Recipe by littleturtle
Easy & delicious, hearty soup. Pozole is one of the best known dishes of Mexico. The key to great pozole is slow simmering, which allows the flavor to develop.
Top Review by David S #2
For Pozole lovers, littleturtle's soup recipe is true and good--five stars for authenticity alone. Albeit, try frying the cubed, salt & peppered pork steak pieces till browned and glazed on all sides. This affords that fried, almost "bacony" character that can only come from frying the meat of the pig. Also, definitely fry the onions; and, before adding the garlic, caramelize a couple tablepoons tomato paste--you'll see it turn a darker red--with the onions to add depth and richness. Another thing: try adding some crushed peeled tomatillos--delicious! Of course, if you feel really gutsy, boil a Sol (or another brand Mexican beer) to reduce to 8 ounces; use the reduction to replace one cup of the chicken broth. I also like to double the amount of hominy. One cannot add too much hominy to Pozole. Just before serving, I thicken the entirety with a bit of masa, corn starch, and water. The real deal is not a thickened soup but I don't care. I like the way thick soup retains its heat. And, thick soups just seem to be more hardy.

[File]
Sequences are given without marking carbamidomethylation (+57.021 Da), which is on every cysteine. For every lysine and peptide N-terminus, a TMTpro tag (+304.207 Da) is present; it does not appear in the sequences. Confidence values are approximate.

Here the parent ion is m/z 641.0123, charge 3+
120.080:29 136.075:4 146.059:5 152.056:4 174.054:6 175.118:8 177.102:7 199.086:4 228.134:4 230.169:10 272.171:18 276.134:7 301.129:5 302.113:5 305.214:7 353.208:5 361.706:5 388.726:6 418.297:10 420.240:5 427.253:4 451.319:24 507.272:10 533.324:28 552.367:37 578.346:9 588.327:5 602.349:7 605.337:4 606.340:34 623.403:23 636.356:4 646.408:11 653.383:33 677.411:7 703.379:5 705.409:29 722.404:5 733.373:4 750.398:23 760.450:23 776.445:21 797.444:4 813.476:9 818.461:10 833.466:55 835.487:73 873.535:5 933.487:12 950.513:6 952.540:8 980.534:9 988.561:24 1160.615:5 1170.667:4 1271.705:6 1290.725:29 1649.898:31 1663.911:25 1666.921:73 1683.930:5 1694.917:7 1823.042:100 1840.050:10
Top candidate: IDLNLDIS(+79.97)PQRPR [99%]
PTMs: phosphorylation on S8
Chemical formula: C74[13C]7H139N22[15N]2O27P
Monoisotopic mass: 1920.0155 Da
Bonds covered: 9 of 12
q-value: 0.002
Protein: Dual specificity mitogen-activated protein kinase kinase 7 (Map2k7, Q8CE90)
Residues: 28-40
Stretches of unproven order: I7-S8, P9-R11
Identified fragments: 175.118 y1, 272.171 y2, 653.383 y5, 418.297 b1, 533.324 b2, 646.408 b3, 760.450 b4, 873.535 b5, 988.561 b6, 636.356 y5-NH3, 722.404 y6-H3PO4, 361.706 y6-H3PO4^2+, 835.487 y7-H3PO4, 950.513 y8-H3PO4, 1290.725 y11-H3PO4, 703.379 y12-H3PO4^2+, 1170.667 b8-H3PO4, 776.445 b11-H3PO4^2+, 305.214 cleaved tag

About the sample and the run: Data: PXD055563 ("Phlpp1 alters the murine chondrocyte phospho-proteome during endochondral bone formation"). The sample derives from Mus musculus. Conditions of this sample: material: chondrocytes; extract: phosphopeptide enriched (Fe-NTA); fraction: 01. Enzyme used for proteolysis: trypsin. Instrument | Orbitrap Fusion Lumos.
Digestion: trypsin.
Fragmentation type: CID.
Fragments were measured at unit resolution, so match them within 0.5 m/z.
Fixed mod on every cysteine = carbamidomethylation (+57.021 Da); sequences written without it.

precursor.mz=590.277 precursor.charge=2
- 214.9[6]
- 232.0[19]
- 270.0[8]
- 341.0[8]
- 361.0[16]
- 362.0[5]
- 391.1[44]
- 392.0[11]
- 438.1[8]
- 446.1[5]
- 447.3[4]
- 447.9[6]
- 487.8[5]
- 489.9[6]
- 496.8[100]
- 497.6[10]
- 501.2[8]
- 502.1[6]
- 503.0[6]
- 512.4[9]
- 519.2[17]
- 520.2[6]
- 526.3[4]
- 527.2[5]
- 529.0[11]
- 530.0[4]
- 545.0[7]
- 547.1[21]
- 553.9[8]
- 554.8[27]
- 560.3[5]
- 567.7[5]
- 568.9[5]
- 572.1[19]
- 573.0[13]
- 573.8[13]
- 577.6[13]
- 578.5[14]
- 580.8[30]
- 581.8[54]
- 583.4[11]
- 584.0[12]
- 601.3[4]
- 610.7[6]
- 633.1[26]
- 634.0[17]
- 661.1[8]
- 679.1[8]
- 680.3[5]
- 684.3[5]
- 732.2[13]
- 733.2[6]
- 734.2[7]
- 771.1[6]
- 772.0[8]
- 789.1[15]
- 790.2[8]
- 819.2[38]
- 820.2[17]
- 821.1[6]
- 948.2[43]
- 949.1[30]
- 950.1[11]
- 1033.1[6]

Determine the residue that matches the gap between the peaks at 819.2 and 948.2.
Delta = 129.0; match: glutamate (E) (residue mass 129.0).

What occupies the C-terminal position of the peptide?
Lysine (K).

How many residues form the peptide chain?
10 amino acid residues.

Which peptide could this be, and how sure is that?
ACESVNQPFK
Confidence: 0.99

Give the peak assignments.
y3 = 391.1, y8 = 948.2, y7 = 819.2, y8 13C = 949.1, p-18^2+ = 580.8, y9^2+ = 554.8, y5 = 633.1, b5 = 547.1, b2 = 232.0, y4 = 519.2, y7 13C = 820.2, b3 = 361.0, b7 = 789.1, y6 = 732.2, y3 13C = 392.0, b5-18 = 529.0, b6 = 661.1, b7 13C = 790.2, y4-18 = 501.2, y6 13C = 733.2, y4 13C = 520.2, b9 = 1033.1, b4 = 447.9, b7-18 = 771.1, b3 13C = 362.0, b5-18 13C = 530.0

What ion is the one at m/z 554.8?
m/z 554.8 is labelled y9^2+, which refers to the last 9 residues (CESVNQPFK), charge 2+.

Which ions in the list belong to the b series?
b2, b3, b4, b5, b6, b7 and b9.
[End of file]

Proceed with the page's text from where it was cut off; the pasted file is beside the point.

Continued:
- 1 3⁄4 lbs pork steaks, trimmed of fat (4)
- salt, to taste
- pepper, to taste
- 1 (14 1/2 ounce) can hominy, drained & rinsed
- 2 cups chicken broth
- 1 small onion, chopped
- 2 garlic cloves, minced
- 1 (4 ounce) candiced green chili peppers, drained
- 1 teaspoon chili powder
- 3⁄4 teaspoon ground cumin
Directions See How It's Made
- In a skillet, sauté onion until soft (5 minutes), then add garlic and sauté for another minute.
- Cut pork into bite sized pieces; sprinkle with salt and pepper.
- Combine pork with hominy, chicken broth, sautéed onion and garlic, chili peppers, chili powder, and cumin in crock pot; mix thoroughly.
- Cover and cook on low for 4-6 hours.